The Caspian Sea, bordered by Kazakhstan, Turkmenistan, Azerbaijan, Russia and Iran, is believed to be the site of all sorts of off-the-books shipping judging by frequent AIS (automatic identification system) gaps from Russian-flagged vessels operating in the lake. In July alone, there were 630 gaps in location and status transmission by 157 Russian-flagged vessels operating in the Caspian Sea, considerably more than the 138 gaps seen in the same month of last year. It’s not just Russia: In July, 47 Iranian vessels racked up 192 gaps in AIS, many of which were traveling between Russian and Iranian ports. Absent other partners, Russian trade with Iran has boomed since the invasion of Ukraine.
A new study out of Stanford found that software used to spot plagiarism and AI-generated writing is significantly more likely to incorrectly flag the work of non-native English speakers as AI-generated. Submitting human-written text by native English speakers saw 5.1 percent of submitted work flagged as AI-written, while human-written text by non-native English speakers was flagged 61.3 percent of the time. Part of this is that the way that AI writes — direct, efficient sentences with a somewhat more limited vocabulary — is inherently the way that anyone who has to speak in a new or different language will often write. They tested this in a really clever fashion: When they modified the text from non-native English to include more diverse vocabulary, only 11.6 percent was flagged as AI-written, and when they simplified the vocabulary of the native English speakers’ text, 56.9 percent were flagged as AI-generated.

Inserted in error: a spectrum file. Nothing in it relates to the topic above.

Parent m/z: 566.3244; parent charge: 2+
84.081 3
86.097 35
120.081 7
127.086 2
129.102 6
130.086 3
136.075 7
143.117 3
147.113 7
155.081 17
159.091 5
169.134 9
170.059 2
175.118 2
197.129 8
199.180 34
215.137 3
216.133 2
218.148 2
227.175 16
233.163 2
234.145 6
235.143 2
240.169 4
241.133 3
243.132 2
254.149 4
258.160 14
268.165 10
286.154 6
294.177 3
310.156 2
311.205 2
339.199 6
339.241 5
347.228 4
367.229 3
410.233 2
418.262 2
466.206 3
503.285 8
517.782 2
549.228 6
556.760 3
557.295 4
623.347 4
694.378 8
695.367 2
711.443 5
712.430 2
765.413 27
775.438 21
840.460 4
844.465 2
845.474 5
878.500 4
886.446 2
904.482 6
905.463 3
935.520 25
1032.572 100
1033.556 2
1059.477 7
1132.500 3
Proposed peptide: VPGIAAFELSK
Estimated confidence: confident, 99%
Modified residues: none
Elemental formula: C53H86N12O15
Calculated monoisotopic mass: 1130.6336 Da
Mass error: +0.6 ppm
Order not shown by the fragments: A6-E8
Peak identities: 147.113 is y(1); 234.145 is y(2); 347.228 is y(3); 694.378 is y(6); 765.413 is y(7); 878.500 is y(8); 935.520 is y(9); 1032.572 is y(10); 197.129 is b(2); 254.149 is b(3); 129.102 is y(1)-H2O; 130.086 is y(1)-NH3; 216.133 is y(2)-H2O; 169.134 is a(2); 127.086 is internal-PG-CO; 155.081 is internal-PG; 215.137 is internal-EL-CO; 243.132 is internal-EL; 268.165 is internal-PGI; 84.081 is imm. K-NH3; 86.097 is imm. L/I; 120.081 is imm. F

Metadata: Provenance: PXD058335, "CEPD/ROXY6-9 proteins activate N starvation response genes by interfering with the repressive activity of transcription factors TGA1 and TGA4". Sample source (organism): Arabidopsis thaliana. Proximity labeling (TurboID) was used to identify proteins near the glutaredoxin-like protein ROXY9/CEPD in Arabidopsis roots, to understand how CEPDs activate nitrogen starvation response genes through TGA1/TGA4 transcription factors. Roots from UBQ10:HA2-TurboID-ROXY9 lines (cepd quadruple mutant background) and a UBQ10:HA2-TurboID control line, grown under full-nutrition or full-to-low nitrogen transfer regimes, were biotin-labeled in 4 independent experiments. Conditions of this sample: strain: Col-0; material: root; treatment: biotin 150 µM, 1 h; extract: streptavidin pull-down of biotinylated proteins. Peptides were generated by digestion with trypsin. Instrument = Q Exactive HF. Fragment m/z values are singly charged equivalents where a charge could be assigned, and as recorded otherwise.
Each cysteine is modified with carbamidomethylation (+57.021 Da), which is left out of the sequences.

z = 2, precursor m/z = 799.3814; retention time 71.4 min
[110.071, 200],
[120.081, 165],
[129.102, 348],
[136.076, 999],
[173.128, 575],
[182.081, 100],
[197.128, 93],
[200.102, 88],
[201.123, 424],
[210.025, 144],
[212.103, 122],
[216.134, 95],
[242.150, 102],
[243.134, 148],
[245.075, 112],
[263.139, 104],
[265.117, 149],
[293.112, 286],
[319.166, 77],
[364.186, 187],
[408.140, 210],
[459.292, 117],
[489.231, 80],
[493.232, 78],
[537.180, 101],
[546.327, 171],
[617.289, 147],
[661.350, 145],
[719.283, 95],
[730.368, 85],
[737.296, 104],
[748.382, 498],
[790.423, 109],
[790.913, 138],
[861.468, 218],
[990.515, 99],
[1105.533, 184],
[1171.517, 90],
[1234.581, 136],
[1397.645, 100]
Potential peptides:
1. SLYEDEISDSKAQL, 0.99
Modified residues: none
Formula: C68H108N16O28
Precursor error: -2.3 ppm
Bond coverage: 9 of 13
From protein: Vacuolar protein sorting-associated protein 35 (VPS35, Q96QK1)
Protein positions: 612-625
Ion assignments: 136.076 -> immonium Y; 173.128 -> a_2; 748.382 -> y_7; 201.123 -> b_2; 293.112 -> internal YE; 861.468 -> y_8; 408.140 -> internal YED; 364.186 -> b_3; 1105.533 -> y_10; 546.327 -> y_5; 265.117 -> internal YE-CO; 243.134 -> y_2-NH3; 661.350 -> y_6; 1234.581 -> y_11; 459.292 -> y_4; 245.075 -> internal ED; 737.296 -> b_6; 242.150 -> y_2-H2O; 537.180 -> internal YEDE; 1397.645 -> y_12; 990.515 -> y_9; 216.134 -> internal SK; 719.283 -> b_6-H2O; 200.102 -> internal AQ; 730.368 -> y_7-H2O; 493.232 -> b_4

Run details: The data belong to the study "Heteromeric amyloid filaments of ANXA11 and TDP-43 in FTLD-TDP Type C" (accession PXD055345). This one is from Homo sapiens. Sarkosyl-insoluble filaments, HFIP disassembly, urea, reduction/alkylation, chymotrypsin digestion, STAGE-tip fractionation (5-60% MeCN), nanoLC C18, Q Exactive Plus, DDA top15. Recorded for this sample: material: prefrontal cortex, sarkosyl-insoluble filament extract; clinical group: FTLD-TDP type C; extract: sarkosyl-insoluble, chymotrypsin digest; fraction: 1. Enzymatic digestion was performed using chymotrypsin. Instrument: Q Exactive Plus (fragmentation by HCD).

The head of Amazon’s devices division is retiring, and the departure is putting a spotlight on a division that has both been incredibly successful from a sales perspective but categorically disastrous from a profit point of view. Essentially, Amazon is a highly profitable cloud services company that in 2014 decided to generously provide the world with hundreds of millions of smart speakers at a loss, presumably out of a generosity of spirit. The company, by all accounts, does not actually make a profit on each Alexa-enabled device, which is a bit of a problem when it’s literally sold 500 million of them, effectively Blue Monday-ing themselves at global scale, with recent years posting an annual operating loss of $5 billion. People using Echo devices to shop is way rarer than the company expected, and it’s not like they can just pump ads through them because then consumers will just discard them.
No More Bets
The hit movie in China right now is No More Bets, which is a crime thriller that follows two people lured into an online fraud ring and is inspired by real such operations. The movie has earned $247.5 million in its opening weekend, and is projected to finish at over $500 million, which is good enough for the biggest hit of the summer. Meg 2: The Trench, a Warner Bros. movie that was co-produced with the local CMC Pictures, has racked up a decent $91 million overall, but the American movie that’s been the real surprise in China is Barbie, which has earned an unexpected $35.8 million in the market off exceptional word of mouth among young women.